The wary look in Alex’s green eyes, green to her brother’s hot-cocoa brown, shadowed and then cleared, as if she’d come to a hesitant decision. When she leaned forward again, both arms propped on the table, fingers braided together as if she feared her hands wouldn’t remain still otherwise, she kept her voice pitched low, for my ears only.
Her glance cut to my right hand. “You healed enough?”
I nodded, not willing to share more details. Her brother’s preternatural blood had kick-started a healing process, saving my life, but I was still doing physical therapy. A sharpened punji stick through the middle of one’s palm tended to wreak havoc, both physically and mentally.
“The girl you brought back. She still in a coma?”
It was my turn to eye Alex. “You should know the answers to all of these questions.”
I bit off a sigh. Another new trait I didn’t particularly care for. I missed the people-are-what-they-are naiveté I’d once possessed. “Aini hasn’t woken up yet, though the doctors can find no cause for her collapse or prolonged . . .” What was it? Magic-induced trance? Shock? A way for a war-scarred, traumatized young girl to avoid reality for the time being? I actually could envy her that last impression if it were true, instead I shrugged my shoulders and skipped over the unknown to focus on what I did know. “She’s still at George Washington Hospital.”
“If you leave with me, will that make it harder for her?” Her voice lower than it’d been a minute ago.
I knew what she was asking. By all accounts, Aini was a powerful seer who’d seen my own involvement in her near-death. She’d tagged along with me anyway as I hunted for a rare orchid that didn’t exist and the man who murdered my sister in Sierra Leone. She’d also saved my life, so I owed her.
“Doctors say my being there, or not, won’t make much of a difference. She might wake up, she might not. No one knows.”
A ghost of a smile whispered through me. Alex rarely hesitated to speak her mind. A lesson I could learn from her.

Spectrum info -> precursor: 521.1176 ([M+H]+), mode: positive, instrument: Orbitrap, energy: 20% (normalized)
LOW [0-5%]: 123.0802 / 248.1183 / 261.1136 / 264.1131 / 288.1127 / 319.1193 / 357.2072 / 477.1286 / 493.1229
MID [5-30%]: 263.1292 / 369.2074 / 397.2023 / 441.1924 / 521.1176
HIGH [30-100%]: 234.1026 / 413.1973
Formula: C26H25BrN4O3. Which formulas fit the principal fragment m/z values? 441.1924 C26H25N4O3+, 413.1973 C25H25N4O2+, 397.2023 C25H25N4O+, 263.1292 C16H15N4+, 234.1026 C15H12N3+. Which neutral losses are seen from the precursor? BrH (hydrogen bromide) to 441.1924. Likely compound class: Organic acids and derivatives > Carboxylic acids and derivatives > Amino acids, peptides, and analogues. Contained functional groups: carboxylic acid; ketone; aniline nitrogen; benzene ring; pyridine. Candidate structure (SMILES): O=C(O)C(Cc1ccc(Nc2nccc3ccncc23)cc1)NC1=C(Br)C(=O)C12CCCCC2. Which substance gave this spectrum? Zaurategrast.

But she didn’t jump into why she’d called me here, either. As I listened to the pumped-in music shift from a grating pop upbeat mess to a slow, cool jazz by someone I didn’t recognize, I told myself not to fidget, and memorized how many ways you could dump disguised sugar into a cup of coffee. I bided my time. It wasn’t the it’ll-be-okay patience I once possessed in spades, but a resignation. Alex evidently needed some time to chew on something. The easier I made it for her to come to her own conclusions, the faster we’d move along and I could claw my way back to normality. Whatever that was.
My plan worked. Alex thrust a hand through her hair, shook her head as if still debating, and looked me in the eye. “I know it’s been rough for you lately, but there isn’t anyone else I’d want to watch my back on this . . . this . . . ah, hell, whatever it is we’re about to do.”
I held my tongue, feeling a flicker of I’ll-be-okay warmth deep inside where I thought it’d all been burned out, but held my tongue to let her continue.
She plunged in. “You remember the teenage witch I escaped with from the a-hole druid in Paris?”
“Yeah, leave it to you to remember a kid’s name.”
“It hasn’t been that long since Paris.”
She looked like I felt, startled, as if a throw rug had been yanked from beneath us. So much had happened to both of us since we’d joined the agency—only a few months ago—that when I actually stopped and thought about it, chills tap-danced across my skin. Neither of us would ever be able to go back to the women we’d been. Ever.
“Damn.” She whistled softly, under her breath. “I thought time was supposed to fly when you’re having fun. Don’t think there’s been a whole lot of that happening lately.”
“Some’s been fun,” I muttered, thinking of another Noziak, a pair of bedroom dark eyes, killer lips, and way-out-of-bounds thoughts, then caught myself. Not the place, or the time.
Alex let it pass though, as if touching on any of the nice memories would scatter them, or let the scary, dangerous and way-too-dark moments gobble them up.
“Back to Sabina,” I nudged. “Is something up with her?”
Alex glanced away, as if looking for something over my shoulder before answering. “She’s missing.”